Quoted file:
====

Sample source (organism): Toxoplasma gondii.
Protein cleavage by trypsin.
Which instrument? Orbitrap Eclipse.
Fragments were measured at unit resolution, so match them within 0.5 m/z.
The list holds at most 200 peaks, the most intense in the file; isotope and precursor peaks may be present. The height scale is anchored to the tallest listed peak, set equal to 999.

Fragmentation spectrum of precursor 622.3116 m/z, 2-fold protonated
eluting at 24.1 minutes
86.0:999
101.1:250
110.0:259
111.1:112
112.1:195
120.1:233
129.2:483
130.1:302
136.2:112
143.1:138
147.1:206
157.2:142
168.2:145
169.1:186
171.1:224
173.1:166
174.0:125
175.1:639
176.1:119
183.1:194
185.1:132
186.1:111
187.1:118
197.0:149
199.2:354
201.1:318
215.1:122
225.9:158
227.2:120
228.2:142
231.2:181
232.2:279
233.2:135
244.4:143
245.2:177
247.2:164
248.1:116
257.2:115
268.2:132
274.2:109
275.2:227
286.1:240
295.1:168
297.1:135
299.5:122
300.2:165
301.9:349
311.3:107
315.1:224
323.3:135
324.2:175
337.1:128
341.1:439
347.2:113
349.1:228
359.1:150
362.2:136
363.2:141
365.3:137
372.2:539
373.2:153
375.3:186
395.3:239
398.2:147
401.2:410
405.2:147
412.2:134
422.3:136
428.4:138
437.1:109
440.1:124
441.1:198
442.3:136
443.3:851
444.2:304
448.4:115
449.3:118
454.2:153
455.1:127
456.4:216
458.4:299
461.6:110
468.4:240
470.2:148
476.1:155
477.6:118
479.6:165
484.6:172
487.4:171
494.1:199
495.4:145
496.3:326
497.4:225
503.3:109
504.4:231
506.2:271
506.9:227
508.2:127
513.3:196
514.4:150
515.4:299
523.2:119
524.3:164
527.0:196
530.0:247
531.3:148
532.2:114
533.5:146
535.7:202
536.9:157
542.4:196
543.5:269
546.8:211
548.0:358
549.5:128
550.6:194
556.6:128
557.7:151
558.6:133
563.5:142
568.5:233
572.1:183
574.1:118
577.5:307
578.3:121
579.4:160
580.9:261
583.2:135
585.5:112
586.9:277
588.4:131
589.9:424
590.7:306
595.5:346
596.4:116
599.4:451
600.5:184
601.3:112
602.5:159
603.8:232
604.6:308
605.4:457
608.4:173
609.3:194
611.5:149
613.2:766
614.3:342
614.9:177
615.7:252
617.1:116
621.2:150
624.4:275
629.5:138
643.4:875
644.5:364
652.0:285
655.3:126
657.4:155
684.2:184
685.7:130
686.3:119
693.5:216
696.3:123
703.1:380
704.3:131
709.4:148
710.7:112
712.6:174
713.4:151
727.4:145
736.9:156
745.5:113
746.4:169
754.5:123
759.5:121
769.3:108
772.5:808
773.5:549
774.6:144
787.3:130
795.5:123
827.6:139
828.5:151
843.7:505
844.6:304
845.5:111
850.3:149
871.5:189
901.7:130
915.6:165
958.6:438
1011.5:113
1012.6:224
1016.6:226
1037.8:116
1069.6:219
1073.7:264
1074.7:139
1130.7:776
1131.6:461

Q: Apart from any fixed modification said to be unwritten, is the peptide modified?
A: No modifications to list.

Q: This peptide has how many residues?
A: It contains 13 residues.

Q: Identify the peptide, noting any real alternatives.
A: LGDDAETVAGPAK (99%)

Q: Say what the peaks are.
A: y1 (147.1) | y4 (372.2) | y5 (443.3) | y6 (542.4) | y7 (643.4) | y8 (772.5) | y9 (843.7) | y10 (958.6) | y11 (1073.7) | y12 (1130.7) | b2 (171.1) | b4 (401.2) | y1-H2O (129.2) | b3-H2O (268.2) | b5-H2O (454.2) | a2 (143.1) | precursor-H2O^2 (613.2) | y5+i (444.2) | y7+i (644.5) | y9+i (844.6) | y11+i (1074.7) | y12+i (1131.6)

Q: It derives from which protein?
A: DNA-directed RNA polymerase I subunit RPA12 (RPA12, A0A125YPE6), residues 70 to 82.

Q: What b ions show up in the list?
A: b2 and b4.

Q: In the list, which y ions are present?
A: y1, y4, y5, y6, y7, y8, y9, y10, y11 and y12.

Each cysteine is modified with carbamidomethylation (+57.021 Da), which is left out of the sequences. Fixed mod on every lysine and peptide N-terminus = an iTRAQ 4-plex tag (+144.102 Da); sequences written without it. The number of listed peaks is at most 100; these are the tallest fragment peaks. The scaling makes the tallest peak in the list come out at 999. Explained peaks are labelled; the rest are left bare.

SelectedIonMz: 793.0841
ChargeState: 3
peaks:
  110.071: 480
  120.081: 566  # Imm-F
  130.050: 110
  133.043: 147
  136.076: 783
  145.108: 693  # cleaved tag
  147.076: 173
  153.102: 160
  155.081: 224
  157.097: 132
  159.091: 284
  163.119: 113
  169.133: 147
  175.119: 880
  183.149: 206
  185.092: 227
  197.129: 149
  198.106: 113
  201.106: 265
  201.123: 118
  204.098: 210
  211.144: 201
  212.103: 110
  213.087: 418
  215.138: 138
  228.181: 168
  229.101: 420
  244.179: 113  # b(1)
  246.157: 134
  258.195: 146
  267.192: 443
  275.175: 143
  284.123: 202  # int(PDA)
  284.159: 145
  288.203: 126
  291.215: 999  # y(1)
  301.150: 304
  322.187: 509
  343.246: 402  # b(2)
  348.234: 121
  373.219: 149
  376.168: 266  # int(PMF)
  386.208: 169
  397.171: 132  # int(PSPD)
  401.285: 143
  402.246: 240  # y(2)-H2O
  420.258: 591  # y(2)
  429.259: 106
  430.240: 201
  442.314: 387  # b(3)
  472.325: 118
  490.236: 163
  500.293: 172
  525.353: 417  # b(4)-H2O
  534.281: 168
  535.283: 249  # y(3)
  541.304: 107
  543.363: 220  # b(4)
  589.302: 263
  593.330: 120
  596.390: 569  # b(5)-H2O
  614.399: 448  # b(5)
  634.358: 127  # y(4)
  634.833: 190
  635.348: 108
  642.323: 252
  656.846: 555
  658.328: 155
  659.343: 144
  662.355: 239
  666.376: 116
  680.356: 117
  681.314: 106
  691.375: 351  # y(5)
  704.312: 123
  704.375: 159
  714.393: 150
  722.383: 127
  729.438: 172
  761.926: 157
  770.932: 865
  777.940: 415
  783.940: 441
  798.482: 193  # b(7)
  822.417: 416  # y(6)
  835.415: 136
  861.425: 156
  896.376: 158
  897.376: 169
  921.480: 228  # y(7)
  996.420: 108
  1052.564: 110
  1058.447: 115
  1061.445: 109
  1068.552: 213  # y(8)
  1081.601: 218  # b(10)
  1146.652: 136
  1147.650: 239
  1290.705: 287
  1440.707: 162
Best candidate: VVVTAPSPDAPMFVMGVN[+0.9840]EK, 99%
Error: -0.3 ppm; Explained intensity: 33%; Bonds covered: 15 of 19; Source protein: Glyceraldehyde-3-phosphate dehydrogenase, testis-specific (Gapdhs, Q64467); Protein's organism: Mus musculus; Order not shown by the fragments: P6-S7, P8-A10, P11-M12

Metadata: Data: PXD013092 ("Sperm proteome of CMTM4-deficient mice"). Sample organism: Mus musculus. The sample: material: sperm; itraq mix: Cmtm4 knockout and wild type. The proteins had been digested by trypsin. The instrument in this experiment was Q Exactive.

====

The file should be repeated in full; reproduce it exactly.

Sample source (organism): Toxoplasma gondii.
Protein cleavage by trypsin.
Which instrument? Orbitrap Eclipse.
Fragments were measured at unit resolution, so match them within 0.5 m/z.
The list holds at most 200 peaks, the most intense in the file; isotope and precursor peaks may be present. The height scale is anchored to the tallest listed peak, set equal to 999.

Fragmentation spectrum of precursor 622.3116 m/z, 2-fold protonated
eluting at 24.1 minutes
86.0:999
101.1:250
110.0:259
111.1:112
112.1:195
120.1:233
129.2:483
130.1:302
136.2:112
143.1:138
147.1:206
157.2:142
168.2:145
169.1:186
171.1:224
173.1:166
174.0:125
175.1:639
176.1:119
183.1:194
185.1:132
186.1:111
187.1:118
197.0:149
199.2:354
201.1:318
215.1:122
225.9:158
227.2:120
228.2:142
231.2:181
232.2:279
233.2:135
244.4:143
245.2:177
247.2:164
248.1:116
257.2:115
268.2:132
274.2:109
275.2:227
286.1:240
295.1:168
297.1:135
299.5:122
300.2:165
301.9:349
311.3:107
315.1:224
323.3:135
324.2:175
337.1:128
341.1:439
347.2:113
349.1:228
359.1:150
362.2:136
363.2:141
365.3:137
372.2:539
373.2:153
375.3:186
395.3:239
398.2:147
401.2:410
405.2:147
412.2:134
422.3:136
428.4:138
437.1:109
440.1:124
441.1:198
442.3:136
443.3:851
444.2:304
448.4:115
449.3:118
454.2:153
455.1:127
456.4:216
458.4:299
461.6:110
468.4:240
470.2:148
476.1:155
477.6:118
479.6:165
484.6:172
487.4:171
494.1:199
495.4:145
496.3:326
497.4:225
503.3:109
504.4:231
506.2:271
506.9:227
508.2:127
513.3:196
514.4:150
515.4:299
523.2:119
524.3:164
527.0:196
530.0:247
531.3:148
532.2:114
533.5:146
535.7:202
536.9:157
542.4:196
543.5:269
546.8:211
548.0:358
549.5:128
550.6:194
556.6:128
557.7:151
558.6:133
563.5:142
568.5:233
572.1:183
574.1:118
577.5:307
578.3:121
579.4:160
580.9:261
583.2:135
585.5:112
586.9:277
588.4:131
589.9:424
590.7:306
595.5:346
596.4:116
599.4:451
600.5:184
601.3:112
602.5:159
603.8:232
604.6:308
605.4:457
608.4:173
609.3:194
611.5:149
613.2:766
614.3:342
614.9:177
615.7:252
617.1:116
621.2:150
624.4:275
629.5:138
643.4:875
644.5:364
652.0:285
655.3:126
657.4:155
684.2:184
685.7:130
686.3:119
693.5:216
696.3:123
703.1:380
704.3:131
709.4:148
710.7:112
712.6:174
713.4:151
727.4:145
736.9:156
745.5:113
746.4:169
754.5:123
759.5:121
769.3:108
772.5:808
773.5:549
774.6:144
787.3:130
795.5:123
827.6:139
828.5:151
843.7:505
844.6:304
845.5:111
850.3:149
871.5:189
901.7:130
915.6:165
958.6:438
1011.5:113
1012.6:224
1016.6:226
1037.8:116
1069.6:219
1073.7:264
1074.7:139
1130.7:776
1131.6:461

Q: Apart from any fixed modification said to be unwritten, is the peptide modified?
A: No modifications to list.

Q: This peptide has how many residues?
A: It contains 13 residues.

Q: Identify the peptide, noting any real alternatives.
A: LGDDAETVAGPAK (99%)

Q: Say what the peaks are.
A: y1 (147.1) | y4 (372.2) | y5 (443.3) | y6 (542.4) | y7 (643.4) | y8 (772.5) | y9 (843.7) | y10 (958.6) | y11 (1073.7) | y12 (1130.7) | b2 (171.1) | b4 (401.2) | y1-H2O (129.2) | b3-H2O (268.2) | b5-H2O (454.2) | a2 (143.1) | precursor-H2O^2 (613.2) | y5+i (444.2) | y7+i (644.5) | y9+i (844.6) | y11+i (1074.7) | y12+i (1131.6)

Q: It derives from which protein?
A: DNA-directed RNA polymerase I subunit RPA12 (RPA12, A0A125YPE6), residues 70 to 82.

Q: What b ions show up in the list?
A: b2 and b4.

Q: In the list, which y ions are present?
A: y1, y4, y5, y6, y7, y8, y9, y10, y11 and y12.

Each cysteine is modified with carbamidomethylation (+57.021 Da), which is left out of the sequences. Fixed mod on every lysine and peptide N-terminus = an iTRAQ 4-plex tag (+144.102 Da); sequences written without it. The number of listed peaks is at most 100; these are the tallest fragment peaks. The scaling makes the tallest peak in the list come out at 999. Explained peaks are labelled; the rest are left bare.

SelectedIonMz: 793.0841
ChargeState: 3
peaks:
  110.071: 480
  120.081: 566  # Imm-F
  130.050: 110
  133.043: 147
  136.076: 783
  145.108: 693  # cleaved tag
  147.076: 173
  153.102: 160
  155.081: 224
  157.097: 132
  159.091: 284
  163.119: 113
  169.133: 147
  175.119: 880
  183.149: 206
  185.092: 227
  197.129: 149
  198.106: 113
  201.106: 265
  201.123: 118
  204.098: 210
  211.144: 201
  212.103: 110
  213.087: 418
  215.138: 138
  228.181: 168
  229.101: 420
  244.179: 113  # b(1)
  246.157: 134
  258.195: 146
  267.192: 443
  275.175: 143
  284.123: 202  # int(PDA)
  284.159: 145
  288.203: 126
  291.215: 999  # y(1)
  301.150: 304
  322.187: 509
  343.246: 402  # b(2)
  348.234: 121
  373.219: 149
  376.168: 266  # int(PMF)
  386.208: 169
  397.171: 132  # int(PSPD)
  401.285: 143
  402.246: 240  # y(2)-H2O
  420.258: 591  # y(2)
  429.259: 106
  430.240: 201
  442.314: 387  # b(3)
  472.325: 118
  490.236: 163
  500.293: 172
  525.353: 417  # b(4)-H2O
  534.281: 168
  535.283: 249  # y(3)
  541.304: 107
  543.363: 220  # b(4)
  589.302: 263
  593.330: 120
  596.390: 569  # b(5)-H2O
  614.399: 448  # b(5)
  634.358: 127  # y(4)
  634.833: 190
  635.348: 108
  642.323: 252
  656.846: 555
  658.328: 155
  659.343: 144
  662.355: 239
  666.376: 116
  680.356: 117
  681.314: 106
  691.375: 351  # y(5)
  704.312: 123
  704.375: 159
  714.393: 150
  722.383: 127
  729.438: 172
  761.926: 157
  770.932: 865
  777.940: 415
  783.940: 441
  798.482: 193  # b(7)
  822.417: 416  # y(6)
  835.415: 136
  861.425: 156
  896.376: 158
  897.376: 169
  921.480: 228  # y(7)
  996.420: 108
  1052.564: 110
  1058.447: 115
  1061.445: 109
  1068.552: 213  # y(8)
  1081.601: 218  # b(10)
  1146.652: 136
  1147.650: 239
  1290.705: 287
  1440.707: 162
Best candidate: VVVTAPSPDAPMFVMGVN[+0.9840]EK, 99%
Error: -0.3 ppm; Explained intensity: 33%; Bonds covered: 15 of 19; Source protein: Glyceraldehyde-3-phosphate dehydrogenase, testis-specific (Gapdhs, Q64467); Protein's organism: Mus musculus; Order not shown by the fragments: P6-S7, P8-A10, P11-M12

Metadata: Data: PXD013092 ("Sperm proteome of CMTM4-deficient mice"). Sample organism: Mus musculus. The sample: material: sperm; itraq mix: Cmtm4 knockout and wild type. The proteins had been digested by trypsin. The instrument in this experiment was Q Exactive.